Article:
UT-Battelle LLC manages Oak Ridge National Laboratory for DOE’s Office of Science, the single largest supporter of basic research in the physical sciences in the United States. DOE’s Office of Science is working to address some of the most pressing challenges of our time. For more information, visit https://energy.gov/science.—Elizabeth Rosenthal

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    Argonne researchers target lithium-rich materials as key to more sustainable, cost-effective, next-generation batteries

    Argonne researchers target lithium-rich materials as key to more sustainable, cost-effective, next-generation batteries

    Researchers are developing new ways to advance lithium-rich batteries and using new materials for practical use, according to researchers with the U.S. Department of Energy's Argonne National Laboratory.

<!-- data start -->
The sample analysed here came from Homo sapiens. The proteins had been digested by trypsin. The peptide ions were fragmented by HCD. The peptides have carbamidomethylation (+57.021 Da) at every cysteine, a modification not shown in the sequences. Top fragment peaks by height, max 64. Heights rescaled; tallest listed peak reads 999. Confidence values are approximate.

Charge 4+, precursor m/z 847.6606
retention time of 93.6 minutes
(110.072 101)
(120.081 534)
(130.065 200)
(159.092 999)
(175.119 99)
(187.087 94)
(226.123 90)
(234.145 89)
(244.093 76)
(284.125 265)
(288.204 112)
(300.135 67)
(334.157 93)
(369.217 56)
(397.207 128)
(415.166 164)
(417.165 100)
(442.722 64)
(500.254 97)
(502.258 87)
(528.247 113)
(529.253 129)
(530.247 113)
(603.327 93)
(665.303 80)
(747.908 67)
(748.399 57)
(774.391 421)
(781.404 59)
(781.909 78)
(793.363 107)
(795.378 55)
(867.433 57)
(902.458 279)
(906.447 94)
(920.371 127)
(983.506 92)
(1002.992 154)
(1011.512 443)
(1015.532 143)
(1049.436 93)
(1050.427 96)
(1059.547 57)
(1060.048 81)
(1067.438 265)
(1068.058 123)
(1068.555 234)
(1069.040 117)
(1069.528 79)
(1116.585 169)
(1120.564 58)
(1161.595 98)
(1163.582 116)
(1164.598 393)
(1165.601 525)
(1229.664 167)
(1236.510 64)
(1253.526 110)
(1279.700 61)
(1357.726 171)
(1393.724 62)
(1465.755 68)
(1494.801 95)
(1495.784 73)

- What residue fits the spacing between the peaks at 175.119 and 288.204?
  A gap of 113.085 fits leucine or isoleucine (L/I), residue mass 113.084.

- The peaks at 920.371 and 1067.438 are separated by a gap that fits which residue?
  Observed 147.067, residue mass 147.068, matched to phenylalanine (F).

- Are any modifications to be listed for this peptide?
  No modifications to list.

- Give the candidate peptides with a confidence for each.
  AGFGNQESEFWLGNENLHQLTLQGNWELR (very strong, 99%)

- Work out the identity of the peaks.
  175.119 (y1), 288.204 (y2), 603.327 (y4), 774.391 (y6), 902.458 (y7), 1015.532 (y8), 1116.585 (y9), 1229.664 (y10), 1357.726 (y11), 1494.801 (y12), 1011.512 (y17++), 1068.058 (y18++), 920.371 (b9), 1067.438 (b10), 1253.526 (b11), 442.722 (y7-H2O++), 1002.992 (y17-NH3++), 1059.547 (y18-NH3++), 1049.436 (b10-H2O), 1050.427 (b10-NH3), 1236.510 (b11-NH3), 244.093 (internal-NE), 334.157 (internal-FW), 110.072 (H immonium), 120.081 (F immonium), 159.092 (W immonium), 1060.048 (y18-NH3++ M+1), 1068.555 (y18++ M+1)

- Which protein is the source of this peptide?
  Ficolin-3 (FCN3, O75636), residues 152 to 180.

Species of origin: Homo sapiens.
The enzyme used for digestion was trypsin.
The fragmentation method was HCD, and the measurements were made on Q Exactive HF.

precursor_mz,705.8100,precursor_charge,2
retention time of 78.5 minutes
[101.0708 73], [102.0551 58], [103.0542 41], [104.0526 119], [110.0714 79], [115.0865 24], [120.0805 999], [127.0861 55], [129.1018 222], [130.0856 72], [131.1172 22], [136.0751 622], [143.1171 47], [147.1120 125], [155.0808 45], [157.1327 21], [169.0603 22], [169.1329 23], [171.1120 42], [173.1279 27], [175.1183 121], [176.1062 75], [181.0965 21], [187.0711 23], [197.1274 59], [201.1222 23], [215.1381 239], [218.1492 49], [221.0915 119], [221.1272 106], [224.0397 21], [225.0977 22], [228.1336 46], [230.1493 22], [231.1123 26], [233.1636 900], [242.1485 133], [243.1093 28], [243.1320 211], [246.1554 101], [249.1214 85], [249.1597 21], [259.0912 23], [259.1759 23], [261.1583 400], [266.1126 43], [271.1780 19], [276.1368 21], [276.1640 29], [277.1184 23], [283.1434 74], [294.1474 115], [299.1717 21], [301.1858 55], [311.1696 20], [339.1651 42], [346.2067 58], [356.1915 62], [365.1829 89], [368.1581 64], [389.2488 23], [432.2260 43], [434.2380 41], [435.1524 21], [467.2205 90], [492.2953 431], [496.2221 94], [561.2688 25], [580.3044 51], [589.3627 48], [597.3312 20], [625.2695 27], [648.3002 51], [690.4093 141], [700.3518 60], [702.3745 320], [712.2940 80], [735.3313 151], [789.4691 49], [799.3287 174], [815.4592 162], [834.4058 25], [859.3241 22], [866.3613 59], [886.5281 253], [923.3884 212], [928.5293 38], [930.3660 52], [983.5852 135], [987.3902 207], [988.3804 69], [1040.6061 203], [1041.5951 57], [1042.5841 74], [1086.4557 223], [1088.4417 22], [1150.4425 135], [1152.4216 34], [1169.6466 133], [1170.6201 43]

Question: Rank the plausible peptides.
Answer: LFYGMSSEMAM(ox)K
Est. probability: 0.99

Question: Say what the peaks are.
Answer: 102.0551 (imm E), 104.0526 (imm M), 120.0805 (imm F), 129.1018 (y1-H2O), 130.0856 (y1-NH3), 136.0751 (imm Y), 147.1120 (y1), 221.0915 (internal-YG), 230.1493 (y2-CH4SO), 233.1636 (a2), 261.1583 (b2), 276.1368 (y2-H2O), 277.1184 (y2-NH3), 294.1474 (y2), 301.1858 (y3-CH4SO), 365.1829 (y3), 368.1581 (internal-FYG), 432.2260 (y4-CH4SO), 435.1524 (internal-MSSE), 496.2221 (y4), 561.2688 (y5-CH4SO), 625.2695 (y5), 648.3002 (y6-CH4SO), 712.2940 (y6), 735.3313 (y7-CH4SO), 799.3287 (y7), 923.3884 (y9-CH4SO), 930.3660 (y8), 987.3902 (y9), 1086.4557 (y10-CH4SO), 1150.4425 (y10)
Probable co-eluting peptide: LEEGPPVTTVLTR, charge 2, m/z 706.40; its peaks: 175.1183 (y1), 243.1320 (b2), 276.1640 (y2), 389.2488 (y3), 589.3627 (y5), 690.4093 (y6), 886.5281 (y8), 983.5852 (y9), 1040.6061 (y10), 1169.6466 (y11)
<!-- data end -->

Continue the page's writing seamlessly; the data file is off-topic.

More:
Faced with pandemic shortages, researchers combine heat and humidity to disinfect N95 masks for reuse

    Faced with pandemic shortages, researchers combine heat and humidity to disinfect N95 masks for reuse

    They found that gently heating N95 masks in high relative humidity could inactivate SARS-CoV-2 virus trapped within the masks, without degrading the masks' performance.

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    Scientists develop forecasting technique that could help advance quest for fusion energy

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    Renowned physicist and former diagnostics developer at PPPL wins Asia Pacific plasma physics award

    Renowned physicist and former diagnostics developer at PPPL wins Asia Pacific plasma physics award

    Hyeon Park honored with 2020 Subramanyan Chandrasekhar Prize for Plasma Physics from the Division of Plasma Physics of the Association of Asia Pacific Physical Societies. The prize recognizes Park for his work developing an essential diagnostic tool for tokamak fusion facilities throughout the world.

    The American Nuclear Society designates the groundbreaking Tokamak Fusion Test Reactor a Nuclear Historic Landmark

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    Brian O'Neill Named New Director for the Joint Global Change Research Institute